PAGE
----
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Nov. 06

See How an Act of Kindness Has Served Thousands of Foster Kids

Meet Danny Mendoza, an advocate for foster care and youth involvement. As a 19-year-old college student, Mendoza founded Together We Rise, a nonprofit organization dedicated to transforming the way youth navigate the foster care system.

danny_at_disney_cropped.jpgDanny Mendoza pauses for a photo during Together We Rise’s annual Disneyland trip – when the organization takes a group of foster children to the amusement park.

As World Kindness Week (Nov. 10 - 14) approaches, I think about how one small act of kindness can have a tremendous impact on countless people. I’d like to share my small act with you, in hopes it will inspire your own.  

When I found out my 9-year-old cousin was living in a car after his parents lost their home, I knew I had to act. I tried to get him into foster care, thinking it would offer him a safe home. After researching the realities of the system, I was shocked to learn it was potentially a worse situation for him.

The statistics that face foster children, both inside and outside of the system, are staggering. Only two to three percent of foster children will ever graduate from college, and approximately 80 percent of the prison population is composed of former foster youth. This predicament is largely attributable to a lack of strong, steady resources and support.

Seeing my cousin’s plight, I sold my car and used those funds to start Together We Rise in 2008. Our principal focus is on improving the lives of foster children in the most compassionate and influential ways possible.

We want them to have a normal childhood and bring them experiences that kids typically have, like visiting Disneyland or having a bike to ride. These may seem like small acts, but to them it provides a sense of normalcy and belonging. For instance, most people don’t realize how common it is for children to enter foster care with nothing but the clothes on their backs.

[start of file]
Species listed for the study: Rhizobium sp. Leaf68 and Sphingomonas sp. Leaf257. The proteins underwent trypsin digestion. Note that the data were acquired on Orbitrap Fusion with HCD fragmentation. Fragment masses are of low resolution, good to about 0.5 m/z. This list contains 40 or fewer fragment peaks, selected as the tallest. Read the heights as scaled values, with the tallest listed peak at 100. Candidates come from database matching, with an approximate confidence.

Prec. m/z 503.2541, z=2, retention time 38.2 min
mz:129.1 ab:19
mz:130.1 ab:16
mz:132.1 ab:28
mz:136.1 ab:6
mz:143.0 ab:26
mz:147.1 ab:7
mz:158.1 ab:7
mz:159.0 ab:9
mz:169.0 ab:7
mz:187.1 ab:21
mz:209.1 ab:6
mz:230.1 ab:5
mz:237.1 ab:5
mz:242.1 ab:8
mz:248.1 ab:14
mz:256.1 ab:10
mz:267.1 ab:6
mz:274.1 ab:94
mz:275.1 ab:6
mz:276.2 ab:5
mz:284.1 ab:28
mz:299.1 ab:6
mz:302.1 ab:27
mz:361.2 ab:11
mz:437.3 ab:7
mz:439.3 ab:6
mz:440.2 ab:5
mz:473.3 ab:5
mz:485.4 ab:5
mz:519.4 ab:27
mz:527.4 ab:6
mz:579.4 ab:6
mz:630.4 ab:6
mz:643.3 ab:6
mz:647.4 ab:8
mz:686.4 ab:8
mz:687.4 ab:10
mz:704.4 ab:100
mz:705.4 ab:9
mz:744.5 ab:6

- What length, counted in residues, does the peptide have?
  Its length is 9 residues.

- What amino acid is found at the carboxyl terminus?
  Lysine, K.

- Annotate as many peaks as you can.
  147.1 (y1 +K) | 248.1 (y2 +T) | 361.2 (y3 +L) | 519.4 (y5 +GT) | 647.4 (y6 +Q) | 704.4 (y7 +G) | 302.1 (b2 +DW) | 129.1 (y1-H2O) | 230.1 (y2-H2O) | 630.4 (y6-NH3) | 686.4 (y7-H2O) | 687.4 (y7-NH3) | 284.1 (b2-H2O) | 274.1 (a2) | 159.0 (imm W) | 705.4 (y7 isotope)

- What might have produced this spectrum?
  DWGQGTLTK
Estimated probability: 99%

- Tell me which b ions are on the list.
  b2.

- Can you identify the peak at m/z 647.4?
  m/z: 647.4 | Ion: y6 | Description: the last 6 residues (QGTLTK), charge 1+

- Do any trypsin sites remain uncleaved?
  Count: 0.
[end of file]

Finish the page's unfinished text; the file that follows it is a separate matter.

On average, a foster child will move two to three times a year with their few belongings stuffed in black trash bags. We started our Sweet Cases program to provide children with duffel bags filled with basic necessities, including hygiene kits, stuffed animals, blankets, coloring books and crayons.

This nationwide initiative is made possible through the hard work of volunteers and partnerships with companies that recognize the role of the private sector in driving positive social change.

One such company we’ve encountered is KIND Snacks, whose mission is – naturally – to spread kindness. Earlier this year, we discovered their KIND Causes program, which provides $10,000 monthly grants to individuals and organization working to make the world a little kinder.

With the help of our community, Together We Rise entered KIND Causes and subsequently secured the funding, which we were able to put to good use immediately. That grant allowed us to distribute 200 Sweet Cases throughout Los Angeles and New York – two states with the highest number of children in foster care.

To date, our Sweet Case program has provided more than 7,000 children with cases so they do not have travel from home to home with trash bags. Trash bags are for trash, not children.

You, too, can help us change the way children navigate the foster care system in America. To learn how to get involved, visit our website. And remember, sometimes the smallest actions make the biggest difference. 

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